Mini Beasts

Mini beasts – or, to give them their scientific name, “invertebrates” – are incredible creatures and we want to encourage you all to get to know them a little better. Mini beasts include creatures such as butterflies, worms, snails, insects and spiders and they’ve been living on our planet for at least 550 million years. Even though most mini beasts are very small in size, altogether they make up 97% of the living creatures on Earth, and in Britain we have over 25,000 species of mini beasts.

Mini beasts are very important: they have a key role in pollinating plants, help to break down and recycle waste materials and as well as helping grow food we and other animals eat, are themselves a tasty snack for other creatures. Some mini beasts even make things that humans use or eat – for example, bees make honey and silkworms make a fibre that humans turn into silk.

Here are some suggestions of activities you can do from home – be it indoors or in your garden – or while out in your local area on a walk to learn more about the mini beasts that are right on your own doorstep.

Activity 1: make a mini beast ID sheet 

There are lots of ready-made ‘spotter sheets’ online – this Woodland Trust sheet is a great one to use – but if you fancy having a go at making your own here’s some suggestions as to how you could do it:

Spotter guide on laptop close up

  1. On an A4 piece of paper, draw a grid with 9 boxes – this is how many mini beasts you’re going to try and spot. You can use a bigger piece of paper, make the grid have more squares or make it on the computer, too.
  2. In the boxes, add pictures of different mini beasts – you could find them online and either copy & paste them into your grid, or print them before cutting and sticking into your hand-drawn grid; you could go through old magazines and find pictures of mini beasts to cut out and stick to your grid; or, if you’re feeling very creative, you could have a go at drawing pictures of the mini beasts you hope to find.
  3. Make sure there’s space to add the mini beast’s name, and a box or space that you can check when you’ve spotted the creature, or to keep a tally of how many of that creature you see.

Activity 2: Go on a mini beast hunt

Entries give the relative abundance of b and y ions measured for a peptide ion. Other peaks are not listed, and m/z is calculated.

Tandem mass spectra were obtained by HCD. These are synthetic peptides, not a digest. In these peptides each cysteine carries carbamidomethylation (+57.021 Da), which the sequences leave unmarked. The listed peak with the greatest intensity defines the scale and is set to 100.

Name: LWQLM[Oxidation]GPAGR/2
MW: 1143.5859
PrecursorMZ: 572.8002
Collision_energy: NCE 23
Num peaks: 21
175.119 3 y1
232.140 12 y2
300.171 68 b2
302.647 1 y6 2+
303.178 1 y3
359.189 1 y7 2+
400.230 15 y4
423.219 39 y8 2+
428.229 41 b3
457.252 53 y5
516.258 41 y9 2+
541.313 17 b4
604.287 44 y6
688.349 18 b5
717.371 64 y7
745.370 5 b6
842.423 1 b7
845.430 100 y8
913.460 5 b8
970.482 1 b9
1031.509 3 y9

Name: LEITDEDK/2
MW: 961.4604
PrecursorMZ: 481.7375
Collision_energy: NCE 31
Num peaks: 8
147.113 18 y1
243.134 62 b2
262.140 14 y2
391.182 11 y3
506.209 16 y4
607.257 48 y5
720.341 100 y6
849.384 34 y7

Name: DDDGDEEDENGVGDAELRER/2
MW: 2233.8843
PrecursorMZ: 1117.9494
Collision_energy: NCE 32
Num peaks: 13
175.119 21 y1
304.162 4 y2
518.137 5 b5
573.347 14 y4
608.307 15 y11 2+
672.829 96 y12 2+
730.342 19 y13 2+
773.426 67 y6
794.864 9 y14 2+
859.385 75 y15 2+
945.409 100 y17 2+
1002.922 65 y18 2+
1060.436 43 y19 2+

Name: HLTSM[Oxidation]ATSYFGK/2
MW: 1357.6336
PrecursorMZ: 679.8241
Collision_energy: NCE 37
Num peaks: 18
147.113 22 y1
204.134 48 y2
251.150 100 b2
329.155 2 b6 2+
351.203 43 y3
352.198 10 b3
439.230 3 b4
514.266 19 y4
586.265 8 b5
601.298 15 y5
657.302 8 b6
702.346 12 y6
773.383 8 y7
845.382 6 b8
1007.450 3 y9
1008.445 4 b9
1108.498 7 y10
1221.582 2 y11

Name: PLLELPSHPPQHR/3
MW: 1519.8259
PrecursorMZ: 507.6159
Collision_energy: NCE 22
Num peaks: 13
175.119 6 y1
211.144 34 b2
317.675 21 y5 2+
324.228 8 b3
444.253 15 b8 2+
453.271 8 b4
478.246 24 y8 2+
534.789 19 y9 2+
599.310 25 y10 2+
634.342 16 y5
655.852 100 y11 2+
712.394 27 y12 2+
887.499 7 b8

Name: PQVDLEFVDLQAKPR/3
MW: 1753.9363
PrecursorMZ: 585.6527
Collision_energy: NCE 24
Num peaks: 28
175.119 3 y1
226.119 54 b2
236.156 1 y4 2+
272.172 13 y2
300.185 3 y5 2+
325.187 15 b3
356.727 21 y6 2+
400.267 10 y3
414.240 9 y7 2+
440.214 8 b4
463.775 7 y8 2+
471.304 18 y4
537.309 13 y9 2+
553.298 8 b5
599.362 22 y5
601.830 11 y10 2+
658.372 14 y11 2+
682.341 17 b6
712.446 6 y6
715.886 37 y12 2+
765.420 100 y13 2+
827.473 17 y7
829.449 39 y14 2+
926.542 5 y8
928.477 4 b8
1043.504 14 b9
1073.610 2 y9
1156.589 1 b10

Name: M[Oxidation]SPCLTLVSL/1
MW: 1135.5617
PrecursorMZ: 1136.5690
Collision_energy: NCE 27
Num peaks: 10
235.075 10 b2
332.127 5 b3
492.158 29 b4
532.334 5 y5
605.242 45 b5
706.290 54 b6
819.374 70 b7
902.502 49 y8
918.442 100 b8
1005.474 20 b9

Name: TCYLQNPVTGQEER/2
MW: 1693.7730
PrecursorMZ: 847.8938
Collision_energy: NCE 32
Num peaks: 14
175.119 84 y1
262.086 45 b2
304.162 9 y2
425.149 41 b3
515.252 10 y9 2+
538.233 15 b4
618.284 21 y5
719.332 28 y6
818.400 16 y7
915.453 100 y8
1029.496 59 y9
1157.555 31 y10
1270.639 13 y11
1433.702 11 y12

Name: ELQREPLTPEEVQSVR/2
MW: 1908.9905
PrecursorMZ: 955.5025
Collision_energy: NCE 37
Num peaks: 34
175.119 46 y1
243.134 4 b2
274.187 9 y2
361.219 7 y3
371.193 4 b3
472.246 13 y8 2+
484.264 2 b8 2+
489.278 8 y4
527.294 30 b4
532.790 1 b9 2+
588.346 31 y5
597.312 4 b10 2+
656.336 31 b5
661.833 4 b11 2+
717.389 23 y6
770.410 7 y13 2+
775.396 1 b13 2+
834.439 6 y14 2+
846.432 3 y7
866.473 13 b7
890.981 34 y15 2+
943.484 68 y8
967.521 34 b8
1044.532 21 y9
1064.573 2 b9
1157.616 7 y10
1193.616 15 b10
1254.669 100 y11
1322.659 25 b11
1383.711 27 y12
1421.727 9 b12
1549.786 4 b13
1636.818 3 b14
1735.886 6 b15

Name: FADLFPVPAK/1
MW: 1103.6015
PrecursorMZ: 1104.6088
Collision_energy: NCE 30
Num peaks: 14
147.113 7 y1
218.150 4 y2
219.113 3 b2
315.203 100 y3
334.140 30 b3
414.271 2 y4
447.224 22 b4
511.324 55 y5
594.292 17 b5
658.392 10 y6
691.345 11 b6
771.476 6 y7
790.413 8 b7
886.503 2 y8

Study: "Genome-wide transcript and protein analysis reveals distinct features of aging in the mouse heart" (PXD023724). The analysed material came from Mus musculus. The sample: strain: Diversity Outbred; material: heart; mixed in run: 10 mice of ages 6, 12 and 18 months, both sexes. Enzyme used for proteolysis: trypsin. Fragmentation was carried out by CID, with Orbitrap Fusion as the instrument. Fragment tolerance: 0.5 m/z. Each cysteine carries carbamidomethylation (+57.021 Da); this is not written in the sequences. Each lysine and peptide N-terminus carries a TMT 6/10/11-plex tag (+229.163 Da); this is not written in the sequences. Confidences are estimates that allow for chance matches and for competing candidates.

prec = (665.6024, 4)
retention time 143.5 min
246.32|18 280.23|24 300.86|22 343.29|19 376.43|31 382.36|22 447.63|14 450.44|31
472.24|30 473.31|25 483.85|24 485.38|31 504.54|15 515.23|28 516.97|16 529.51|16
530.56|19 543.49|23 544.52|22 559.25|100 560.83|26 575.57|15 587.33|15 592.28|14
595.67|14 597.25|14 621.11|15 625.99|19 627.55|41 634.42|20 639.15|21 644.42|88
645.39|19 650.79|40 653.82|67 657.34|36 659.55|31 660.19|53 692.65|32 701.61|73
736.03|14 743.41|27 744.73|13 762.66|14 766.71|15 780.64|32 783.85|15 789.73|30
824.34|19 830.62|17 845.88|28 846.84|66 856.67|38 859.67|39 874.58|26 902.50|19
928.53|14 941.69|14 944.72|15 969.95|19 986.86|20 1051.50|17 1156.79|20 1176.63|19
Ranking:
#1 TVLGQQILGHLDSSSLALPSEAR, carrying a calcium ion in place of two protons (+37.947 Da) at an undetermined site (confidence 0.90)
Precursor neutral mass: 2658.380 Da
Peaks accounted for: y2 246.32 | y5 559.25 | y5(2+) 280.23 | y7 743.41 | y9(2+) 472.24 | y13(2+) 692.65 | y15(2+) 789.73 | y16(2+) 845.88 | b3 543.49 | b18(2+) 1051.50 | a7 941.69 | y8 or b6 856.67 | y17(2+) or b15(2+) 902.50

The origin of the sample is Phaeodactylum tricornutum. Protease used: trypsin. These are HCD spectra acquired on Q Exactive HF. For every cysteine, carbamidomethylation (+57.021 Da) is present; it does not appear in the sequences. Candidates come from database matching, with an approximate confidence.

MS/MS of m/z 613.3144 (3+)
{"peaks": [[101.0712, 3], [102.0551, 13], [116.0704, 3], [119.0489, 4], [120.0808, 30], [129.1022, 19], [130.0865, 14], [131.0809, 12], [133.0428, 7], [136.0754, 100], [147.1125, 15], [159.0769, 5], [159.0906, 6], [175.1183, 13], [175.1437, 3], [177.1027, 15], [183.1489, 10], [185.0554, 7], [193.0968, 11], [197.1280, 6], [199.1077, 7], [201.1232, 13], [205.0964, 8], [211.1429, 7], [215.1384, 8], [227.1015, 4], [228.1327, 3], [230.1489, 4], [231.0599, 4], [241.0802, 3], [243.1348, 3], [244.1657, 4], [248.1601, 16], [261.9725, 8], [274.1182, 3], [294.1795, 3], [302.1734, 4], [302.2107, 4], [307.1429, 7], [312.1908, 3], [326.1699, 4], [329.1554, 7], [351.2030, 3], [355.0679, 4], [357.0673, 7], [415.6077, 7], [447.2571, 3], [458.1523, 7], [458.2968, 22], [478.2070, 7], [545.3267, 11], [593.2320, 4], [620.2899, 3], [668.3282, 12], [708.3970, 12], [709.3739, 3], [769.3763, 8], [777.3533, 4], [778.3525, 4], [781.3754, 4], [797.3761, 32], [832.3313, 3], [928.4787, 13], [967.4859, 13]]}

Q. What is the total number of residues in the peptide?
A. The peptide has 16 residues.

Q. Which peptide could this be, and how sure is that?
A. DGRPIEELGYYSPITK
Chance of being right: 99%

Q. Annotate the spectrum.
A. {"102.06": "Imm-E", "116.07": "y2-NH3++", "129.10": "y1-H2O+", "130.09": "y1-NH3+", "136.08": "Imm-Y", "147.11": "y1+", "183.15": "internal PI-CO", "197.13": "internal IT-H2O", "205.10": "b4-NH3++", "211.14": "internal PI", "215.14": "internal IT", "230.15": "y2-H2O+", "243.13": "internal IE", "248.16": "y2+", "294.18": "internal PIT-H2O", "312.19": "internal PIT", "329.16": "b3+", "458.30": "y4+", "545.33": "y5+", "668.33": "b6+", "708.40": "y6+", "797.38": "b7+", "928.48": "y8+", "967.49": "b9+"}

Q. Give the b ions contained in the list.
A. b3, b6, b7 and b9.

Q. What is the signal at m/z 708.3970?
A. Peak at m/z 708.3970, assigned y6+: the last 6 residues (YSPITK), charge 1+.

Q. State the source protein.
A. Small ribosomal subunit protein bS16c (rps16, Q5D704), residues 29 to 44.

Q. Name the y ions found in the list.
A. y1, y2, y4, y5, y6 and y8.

You’ve got your ID sheet, so now’s the time to go and find your mini beasts. Where you go on your hunt is up to you, but we advise you stay at home or close to home.

Jars + spoon in plants

Before you go on your hunt, think about these things:

Where could I look?

Places to look could include your home, your garden or an outside building (for example, a shed) or your local park?

Where might mini beasts be found?

Think about looking under logs, plant pots, stones or through fallen leaves; on trees, flowers and other plants; in a dark cupboard or under the stairs; around windows; in the grass; or in/around a garden pond. Think about looking in, under and on things.

When am I going to go on my mini beast hunt?

You might find different things depending on the time of day, or the weather. You could try looking for mini beasts in the morning one day and then again in the afternoon another day – do you find the same or different creatures?

What might I need to have or take with me to help me find mini beasts?

Perhaps you need some gloves to keep your hands clean, or you might have a small net for pond dipping. If you want to collect any mini beasts you find to look at them more closely, you could find an empty and clean jam jar and use that before it goes to be recycled, and take a teaspoon to safely scoop up anything you might find.

Perhaps you could take a camera with you and take photographs of where you hunted for mini beasts or what creatures you spotted. This is a great opportunity, too, to see what else you notice about nature while you’re out: do you see any animals or birds, what plants do you see and what sounds can you hear?

Most importantly: don’t forget your ID sheets and a pen or pencil to tick off the mini beasts you see!

Activity 3: make a mini beast house

Many of us have some outside space – it may be a garden, a balcony, or a yard – but no matter what outside space you have, you can help insects have a cosy home, safe from the weather and predators, by building a mini beast house (or hotel!) for them.

Mini beast house

We think this article from the Woodland Trust has lots of great ideas, no matter what outside space you have access to.

This RSPB article is a step-by-step guide – and there’s a handy video, too – about how to build a mini beast house.

You could then use your mini beast house to complete your mini beast hunts or keep a regular log on what creatures you see – it may not just be mini beasts that come to whatever you create!